It was quite warm; there was little shade and the narrowness of the lake meant that the wind did not penetrate much. The noseeums were a nuisance. During the late afternoon the day trippers passed by on their return leg; also a couple of fellows came up for some fishing and then left around suppertime. We had our evening soup, then made supper (curry noodles with dehydrated chicken and vegetables –- this one worked very well). After the usual dishwashing, tidying, and hanging the food pack, we enjoyed our evening drink. By now everything was quiet and we had the lake to ourselves.

[Bob's notes say that two jet planes went over at around 6:00, though whether that was a.m. or p.m. is not specified. More benefits from being close to CFB Petawawa.]

Algonquin Park  Barron River  High Falls Lake

High Falls Lake campsite.

Algonquin Park  Barron River  High Falls Lake

The broken tent pole. It broke at the joint between two sections; we had to splint it together with a couple of sticks and some parachute cord. Of course there is some duct tape in there too — no repair seems complete without it.

Algonquin Park  Barron River  High Falls Lake

The outflow from Stratton Lake entering High Falls Lake, as seen from our campsite.

Algonquin Park  Barron River  High Falls Lake

(photo by Diana: 2007-09-18 - explore

Sunset on High Falls Lake.

The wind died and the night was very quiet and clear, but not as cool as the previous night. We retired to the tent at about 7:45.

2007 September 19

Rising time was again 6:20, to a clear sky and temperature of 10 degrees, with a bit of mist on the water. Sunrise was behind us over a hill, so the light arrived in our campsite later than it did on the opposite shore. After the usual coffee, breakfast, cleanup and packing, we were on the water again around 9:45. At the top of the portage to St. Andrews Lake we met a father and son out for a day trip (they were camped on St. Andrews Lake). As we were paddling away from the portage, we noticed the remains of an old pointer boat in the water, and took a few minutes to photograph it.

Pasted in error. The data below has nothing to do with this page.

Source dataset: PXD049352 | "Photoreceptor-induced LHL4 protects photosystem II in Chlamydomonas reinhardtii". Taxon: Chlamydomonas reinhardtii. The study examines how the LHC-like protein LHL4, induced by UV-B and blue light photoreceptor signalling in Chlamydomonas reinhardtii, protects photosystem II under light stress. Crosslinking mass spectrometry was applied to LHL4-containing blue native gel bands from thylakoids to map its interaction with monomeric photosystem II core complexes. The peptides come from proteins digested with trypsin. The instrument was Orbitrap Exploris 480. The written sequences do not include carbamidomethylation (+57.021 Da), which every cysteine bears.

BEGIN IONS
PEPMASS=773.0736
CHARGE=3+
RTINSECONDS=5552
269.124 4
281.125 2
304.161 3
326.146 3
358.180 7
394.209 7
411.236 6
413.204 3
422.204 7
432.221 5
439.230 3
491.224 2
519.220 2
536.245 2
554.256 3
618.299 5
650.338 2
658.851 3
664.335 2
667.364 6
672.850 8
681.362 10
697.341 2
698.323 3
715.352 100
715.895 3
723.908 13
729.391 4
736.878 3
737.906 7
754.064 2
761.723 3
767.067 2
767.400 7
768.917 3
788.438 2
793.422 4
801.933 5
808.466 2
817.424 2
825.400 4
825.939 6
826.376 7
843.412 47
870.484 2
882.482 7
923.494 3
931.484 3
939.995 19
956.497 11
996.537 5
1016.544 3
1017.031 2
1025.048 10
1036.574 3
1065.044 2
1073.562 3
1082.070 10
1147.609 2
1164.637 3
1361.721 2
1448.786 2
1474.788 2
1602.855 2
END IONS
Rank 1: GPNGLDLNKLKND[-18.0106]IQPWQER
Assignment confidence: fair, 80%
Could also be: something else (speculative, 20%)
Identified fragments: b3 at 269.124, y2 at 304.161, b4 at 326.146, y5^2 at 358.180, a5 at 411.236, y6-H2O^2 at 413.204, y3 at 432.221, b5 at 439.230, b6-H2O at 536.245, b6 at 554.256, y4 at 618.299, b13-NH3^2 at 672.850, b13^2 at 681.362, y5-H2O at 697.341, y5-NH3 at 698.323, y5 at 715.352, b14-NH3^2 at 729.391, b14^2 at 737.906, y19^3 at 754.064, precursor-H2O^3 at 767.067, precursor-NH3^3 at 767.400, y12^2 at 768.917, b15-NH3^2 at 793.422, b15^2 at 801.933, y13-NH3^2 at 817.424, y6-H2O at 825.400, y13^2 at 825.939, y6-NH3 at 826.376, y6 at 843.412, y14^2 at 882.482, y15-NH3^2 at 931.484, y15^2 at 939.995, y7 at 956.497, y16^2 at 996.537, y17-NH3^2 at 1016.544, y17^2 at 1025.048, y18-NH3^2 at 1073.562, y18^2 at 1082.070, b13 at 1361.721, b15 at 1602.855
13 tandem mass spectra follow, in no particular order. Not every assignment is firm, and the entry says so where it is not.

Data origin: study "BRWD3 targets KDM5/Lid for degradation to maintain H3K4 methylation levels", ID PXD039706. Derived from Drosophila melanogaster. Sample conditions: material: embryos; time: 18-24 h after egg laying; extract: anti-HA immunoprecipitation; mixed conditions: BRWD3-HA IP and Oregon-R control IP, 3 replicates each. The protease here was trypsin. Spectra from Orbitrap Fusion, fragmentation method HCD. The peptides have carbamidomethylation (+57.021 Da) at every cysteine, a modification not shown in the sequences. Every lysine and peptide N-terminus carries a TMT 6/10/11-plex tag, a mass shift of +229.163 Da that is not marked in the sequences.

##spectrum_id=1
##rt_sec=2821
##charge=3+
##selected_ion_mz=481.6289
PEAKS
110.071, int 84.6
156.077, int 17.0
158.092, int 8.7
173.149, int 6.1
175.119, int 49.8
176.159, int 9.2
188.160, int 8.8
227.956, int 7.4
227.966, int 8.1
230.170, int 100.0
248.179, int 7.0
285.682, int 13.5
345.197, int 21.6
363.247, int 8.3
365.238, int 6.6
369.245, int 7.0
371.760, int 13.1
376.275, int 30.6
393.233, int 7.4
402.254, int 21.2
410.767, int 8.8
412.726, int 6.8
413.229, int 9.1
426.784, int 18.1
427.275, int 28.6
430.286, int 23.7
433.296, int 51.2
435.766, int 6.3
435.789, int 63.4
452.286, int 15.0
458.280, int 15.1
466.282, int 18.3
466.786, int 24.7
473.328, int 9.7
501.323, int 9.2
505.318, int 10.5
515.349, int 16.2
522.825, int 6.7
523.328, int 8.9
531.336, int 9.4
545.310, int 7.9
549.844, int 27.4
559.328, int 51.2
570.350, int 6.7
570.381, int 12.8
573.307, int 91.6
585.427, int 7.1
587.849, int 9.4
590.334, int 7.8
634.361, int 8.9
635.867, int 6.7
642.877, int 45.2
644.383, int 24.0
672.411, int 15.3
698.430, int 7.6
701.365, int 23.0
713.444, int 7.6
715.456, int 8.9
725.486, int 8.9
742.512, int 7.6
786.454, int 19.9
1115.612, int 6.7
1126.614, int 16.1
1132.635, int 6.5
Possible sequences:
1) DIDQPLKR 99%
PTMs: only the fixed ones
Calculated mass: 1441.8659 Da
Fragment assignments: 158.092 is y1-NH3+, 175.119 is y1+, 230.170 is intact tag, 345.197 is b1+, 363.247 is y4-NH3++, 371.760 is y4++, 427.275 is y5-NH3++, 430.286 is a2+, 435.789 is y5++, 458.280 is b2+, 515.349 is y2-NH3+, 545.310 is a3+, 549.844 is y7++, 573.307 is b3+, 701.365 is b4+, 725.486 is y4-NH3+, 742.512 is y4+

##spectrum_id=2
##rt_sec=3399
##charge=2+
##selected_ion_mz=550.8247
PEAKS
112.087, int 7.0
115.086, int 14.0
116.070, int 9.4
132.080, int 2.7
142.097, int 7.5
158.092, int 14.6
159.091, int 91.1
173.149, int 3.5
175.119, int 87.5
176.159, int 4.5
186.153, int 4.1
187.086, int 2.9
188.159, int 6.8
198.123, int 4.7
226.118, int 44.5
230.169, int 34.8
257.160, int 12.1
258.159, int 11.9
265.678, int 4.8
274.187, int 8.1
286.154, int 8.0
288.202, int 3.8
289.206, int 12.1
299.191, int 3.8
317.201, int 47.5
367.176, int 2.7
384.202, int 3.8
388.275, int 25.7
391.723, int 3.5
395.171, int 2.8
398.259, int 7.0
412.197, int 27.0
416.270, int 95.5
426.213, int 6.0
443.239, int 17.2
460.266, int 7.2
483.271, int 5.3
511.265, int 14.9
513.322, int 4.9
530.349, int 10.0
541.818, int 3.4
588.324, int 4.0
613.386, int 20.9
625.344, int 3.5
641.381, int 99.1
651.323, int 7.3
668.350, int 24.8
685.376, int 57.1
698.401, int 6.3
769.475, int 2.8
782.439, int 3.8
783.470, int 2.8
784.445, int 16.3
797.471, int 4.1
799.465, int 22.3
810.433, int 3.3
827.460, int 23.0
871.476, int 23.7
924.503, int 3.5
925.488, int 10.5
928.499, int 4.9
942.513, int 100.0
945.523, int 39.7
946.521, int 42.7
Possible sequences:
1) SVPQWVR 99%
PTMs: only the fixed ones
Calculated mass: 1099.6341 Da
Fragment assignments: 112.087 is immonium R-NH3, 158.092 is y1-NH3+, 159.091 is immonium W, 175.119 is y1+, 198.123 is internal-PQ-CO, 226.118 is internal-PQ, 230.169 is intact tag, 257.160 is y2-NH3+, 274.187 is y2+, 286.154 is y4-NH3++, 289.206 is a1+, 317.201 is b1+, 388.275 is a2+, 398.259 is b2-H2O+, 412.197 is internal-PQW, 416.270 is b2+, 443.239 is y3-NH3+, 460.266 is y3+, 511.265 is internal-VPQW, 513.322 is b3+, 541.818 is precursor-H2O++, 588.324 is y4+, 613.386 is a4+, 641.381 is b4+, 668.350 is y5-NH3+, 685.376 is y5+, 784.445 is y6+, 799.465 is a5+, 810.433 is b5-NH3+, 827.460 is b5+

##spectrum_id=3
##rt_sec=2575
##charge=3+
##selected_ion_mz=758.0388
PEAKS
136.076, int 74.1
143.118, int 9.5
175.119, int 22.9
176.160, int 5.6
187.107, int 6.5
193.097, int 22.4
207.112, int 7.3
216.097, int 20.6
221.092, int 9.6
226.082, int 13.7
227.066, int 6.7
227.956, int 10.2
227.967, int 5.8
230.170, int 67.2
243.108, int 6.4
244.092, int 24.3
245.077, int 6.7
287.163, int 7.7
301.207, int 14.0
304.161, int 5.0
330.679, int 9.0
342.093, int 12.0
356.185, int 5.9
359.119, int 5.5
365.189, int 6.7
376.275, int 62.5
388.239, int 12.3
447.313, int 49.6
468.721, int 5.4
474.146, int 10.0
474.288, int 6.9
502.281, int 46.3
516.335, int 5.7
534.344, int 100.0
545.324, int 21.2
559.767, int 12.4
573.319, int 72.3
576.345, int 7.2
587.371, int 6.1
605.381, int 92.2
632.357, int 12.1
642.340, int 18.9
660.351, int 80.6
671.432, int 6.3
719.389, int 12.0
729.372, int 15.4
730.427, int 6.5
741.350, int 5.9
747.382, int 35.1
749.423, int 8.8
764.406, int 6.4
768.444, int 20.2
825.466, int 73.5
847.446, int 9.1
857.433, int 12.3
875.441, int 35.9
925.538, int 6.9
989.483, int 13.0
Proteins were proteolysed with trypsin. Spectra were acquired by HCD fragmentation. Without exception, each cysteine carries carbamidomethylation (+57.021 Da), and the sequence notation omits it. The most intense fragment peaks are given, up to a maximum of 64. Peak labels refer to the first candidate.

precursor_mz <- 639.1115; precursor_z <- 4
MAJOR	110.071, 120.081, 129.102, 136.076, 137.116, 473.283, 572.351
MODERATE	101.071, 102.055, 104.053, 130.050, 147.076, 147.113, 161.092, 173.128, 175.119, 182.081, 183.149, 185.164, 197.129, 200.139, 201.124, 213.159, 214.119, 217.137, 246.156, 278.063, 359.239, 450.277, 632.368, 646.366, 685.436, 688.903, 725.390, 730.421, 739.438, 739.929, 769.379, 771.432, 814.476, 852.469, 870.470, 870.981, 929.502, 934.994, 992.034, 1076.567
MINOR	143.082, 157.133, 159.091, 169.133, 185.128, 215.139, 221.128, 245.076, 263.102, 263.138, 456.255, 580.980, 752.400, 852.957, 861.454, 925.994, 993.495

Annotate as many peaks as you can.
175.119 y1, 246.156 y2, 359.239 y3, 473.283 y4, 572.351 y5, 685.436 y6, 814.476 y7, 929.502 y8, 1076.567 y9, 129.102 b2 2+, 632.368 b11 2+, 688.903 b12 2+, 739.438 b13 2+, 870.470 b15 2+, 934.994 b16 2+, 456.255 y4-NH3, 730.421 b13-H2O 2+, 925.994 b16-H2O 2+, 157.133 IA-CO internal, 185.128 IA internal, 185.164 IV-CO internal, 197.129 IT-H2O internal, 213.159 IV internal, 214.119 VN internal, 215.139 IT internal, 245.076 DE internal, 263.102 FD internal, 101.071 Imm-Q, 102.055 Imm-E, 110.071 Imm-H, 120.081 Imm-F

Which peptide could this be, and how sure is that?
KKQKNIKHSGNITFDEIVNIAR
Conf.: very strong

Algonquin Park  Barron River  High Falls Lake

Boiling water for morning coffee — and yes, those are empty beer cans behind the fire pit, courtesy of previous occupants of the campsite.

Logging Chute on St Andrews Lake in Algonquin Park

(photo by Diana: 2007-09-19 - explore

Remnants of a stone logging chute at the outlet of St. Andrews Lake..

Algonquin Park  St Andrews Lake  outlet

The remains of a Pointer decaying on the shores of St. Andrews Lake. The Pointer was an extremely manoeuverable flat-bottomed wooden boat, sharply pointed at each end, that "could float on a heavy dew". It was the workhorse of log drives on the rivers of the Ottawa Valley and much farther afield. Traces of the standard red paint are still faintly visible on the stem.

We paddled partway up the lake, then stopped for a snack break and to filter some more drinking water. By this time the day was becoming quite hazy and hot, although the wind made it more comfortable (if a nuisance to paddle). At the top of the 75m portage to Stratton Lake we met a couple who were heading to St. Andrews to camp and explore for a couple of days.

We stopped around noon for lunch at a huge, very pleasant campsite partway up Stratton Lake. Although it clearly receives heavy use, it was tidy and with almost no garbage (the rangers have been cleaning up, no doubt). At the 50m portage we encountered a high school group on a class trip for three days. The noise and chaos were impressive (about 20 people all together); we would not have liked to be one of the teacher chaperones on that outing.

Algonquin Park  Barron River  Stratton Lake

(photo by Diana: 2007-09-19 - explore

Our lunch spot — a very nice campsite on Stratton Lake.

At last we were into the creek and found some peace and quiet again, then paddled back to Achray with a tailwind, arriving on the beach at 2:00. Within 15 minutes everything was loaded on the car and we headed off, arriving home at 4:00. The temperature was 28 degrees.